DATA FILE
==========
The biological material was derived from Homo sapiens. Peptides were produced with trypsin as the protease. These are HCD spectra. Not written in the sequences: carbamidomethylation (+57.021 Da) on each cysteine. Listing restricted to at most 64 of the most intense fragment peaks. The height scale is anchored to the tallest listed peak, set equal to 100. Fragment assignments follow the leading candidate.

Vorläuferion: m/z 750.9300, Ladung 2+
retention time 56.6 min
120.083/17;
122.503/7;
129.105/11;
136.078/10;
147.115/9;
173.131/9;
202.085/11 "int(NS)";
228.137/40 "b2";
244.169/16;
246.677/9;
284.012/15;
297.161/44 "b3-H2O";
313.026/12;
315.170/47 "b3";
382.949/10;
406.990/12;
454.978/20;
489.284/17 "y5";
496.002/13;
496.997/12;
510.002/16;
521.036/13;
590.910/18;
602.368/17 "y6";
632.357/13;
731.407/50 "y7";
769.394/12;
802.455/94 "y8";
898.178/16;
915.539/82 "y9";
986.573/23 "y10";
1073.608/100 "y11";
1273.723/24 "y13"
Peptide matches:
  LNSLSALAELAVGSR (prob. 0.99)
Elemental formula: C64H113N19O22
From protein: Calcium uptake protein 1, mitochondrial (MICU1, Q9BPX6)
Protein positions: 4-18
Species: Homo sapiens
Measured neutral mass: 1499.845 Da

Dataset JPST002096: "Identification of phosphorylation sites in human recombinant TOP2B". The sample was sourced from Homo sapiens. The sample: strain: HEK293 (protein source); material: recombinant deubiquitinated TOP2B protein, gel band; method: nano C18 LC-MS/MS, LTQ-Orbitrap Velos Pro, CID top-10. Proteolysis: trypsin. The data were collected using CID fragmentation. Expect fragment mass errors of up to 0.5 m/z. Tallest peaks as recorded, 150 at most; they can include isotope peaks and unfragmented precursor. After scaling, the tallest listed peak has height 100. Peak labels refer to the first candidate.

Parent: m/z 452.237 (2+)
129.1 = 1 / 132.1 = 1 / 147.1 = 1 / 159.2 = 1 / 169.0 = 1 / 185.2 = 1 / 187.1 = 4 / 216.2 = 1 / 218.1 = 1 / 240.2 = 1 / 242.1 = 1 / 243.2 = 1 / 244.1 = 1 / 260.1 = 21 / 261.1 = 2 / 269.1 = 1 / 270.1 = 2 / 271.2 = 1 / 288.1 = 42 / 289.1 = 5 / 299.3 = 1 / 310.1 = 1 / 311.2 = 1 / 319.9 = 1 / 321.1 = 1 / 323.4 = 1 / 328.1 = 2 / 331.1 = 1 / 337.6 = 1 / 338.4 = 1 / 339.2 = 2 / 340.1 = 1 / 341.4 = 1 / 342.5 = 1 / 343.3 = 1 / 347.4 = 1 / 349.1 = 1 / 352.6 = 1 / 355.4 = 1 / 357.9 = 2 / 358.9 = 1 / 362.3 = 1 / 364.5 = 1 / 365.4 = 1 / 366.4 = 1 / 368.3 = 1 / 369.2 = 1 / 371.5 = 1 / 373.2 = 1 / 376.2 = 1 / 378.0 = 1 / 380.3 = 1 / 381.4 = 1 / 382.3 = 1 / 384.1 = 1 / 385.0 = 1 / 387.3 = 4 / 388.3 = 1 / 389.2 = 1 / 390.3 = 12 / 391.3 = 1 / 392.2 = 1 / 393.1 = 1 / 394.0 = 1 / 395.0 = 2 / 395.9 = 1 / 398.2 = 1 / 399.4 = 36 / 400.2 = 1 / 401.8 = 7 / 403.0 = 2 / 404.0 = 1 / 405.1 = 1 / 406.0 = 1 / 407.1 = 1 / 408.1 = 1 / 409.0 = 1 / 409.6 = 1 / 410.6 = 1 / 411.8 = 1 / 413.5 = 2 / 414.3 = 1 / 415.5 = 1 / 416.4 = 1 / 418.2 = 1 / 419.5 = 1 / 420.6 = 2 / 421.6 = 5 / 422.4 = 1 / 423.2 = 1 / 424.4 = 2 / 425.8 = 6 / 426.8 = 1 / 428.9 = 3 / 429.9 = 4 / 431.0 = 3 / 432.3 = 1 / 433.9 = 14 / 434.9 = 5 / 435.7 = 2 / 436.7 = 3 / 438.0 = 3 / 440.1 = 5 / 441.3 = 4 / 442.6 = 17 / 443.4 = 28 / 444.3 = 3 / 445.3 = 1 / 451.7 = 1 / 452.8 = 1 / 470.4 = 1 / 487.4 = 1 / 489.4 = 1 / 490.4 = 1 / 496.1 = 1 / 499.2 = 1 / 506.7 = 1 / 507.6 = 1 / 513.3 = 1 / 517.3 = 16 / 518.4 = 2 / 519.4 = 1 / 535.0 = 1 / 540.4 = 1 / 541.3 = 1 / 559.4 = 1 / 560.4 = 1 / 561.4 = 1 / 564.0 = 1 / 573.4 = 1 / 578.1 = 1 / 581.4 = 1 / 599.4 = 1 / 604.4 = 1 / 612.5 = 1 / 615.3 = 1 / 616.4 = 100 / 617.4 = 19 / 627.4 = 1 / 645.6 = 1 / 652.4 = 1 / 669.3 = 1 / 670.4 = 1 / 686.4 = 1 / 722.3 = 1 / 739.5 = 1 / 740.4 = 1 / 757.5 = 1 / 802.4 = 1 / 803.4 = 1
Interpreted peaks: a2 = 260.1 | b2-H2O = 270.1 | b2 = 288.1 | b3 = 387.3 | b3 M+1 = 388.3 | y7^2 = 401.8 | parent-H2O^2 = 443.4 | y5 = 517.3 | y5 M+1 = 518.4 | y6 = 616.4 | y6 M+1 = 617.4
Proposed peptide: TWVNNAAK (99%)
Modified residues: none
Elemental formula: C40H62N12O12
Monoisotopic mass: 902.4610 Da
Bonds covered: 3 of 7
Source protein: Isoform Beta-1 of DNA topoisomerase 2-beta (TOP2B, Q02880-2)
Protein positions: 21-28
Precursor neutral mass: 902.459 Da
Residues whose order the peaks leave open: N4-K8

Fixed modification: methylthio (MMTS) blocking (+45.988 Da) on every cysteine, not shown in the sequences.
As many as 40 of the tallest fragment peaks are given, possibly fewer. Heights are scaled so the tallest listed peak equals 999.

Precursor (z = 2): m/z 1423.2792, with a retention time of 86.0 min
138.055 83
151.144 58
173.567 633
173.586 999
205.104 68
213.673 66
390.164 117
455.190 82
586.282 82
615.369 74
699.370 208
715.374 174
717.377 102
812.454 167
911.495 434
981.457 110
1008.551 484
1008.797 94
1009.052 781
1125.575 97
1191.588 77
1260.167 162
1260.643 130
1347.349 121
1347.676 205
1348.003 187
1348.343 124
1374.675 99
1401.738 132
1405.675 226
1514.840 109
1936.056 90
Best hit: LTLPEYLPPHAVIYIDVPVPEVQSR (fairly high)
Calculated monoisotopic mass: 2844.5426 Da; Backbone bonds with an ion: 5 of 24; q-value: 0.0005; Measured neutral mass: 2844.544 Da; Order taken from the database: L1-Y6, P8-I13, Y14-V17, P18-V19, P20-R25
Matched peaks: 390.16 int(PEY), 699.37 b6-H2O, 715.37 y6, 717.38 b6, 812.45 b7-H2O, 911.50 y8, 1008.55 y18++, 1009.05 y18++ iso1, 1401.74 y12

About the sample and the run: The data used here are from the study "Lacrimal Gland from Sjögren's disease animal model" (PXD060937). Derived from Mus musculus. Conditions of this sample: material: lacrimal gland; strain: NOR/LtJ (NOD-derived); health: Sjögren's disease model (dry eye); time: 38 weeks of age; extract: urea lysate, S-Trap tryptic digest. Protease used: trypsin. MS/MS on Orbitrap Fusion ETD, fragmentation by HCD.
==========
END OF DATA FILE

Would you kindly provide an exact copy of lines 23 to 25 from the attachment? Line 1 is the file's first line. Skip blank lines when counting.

496.997/12;
510.002/16;
521.036/13;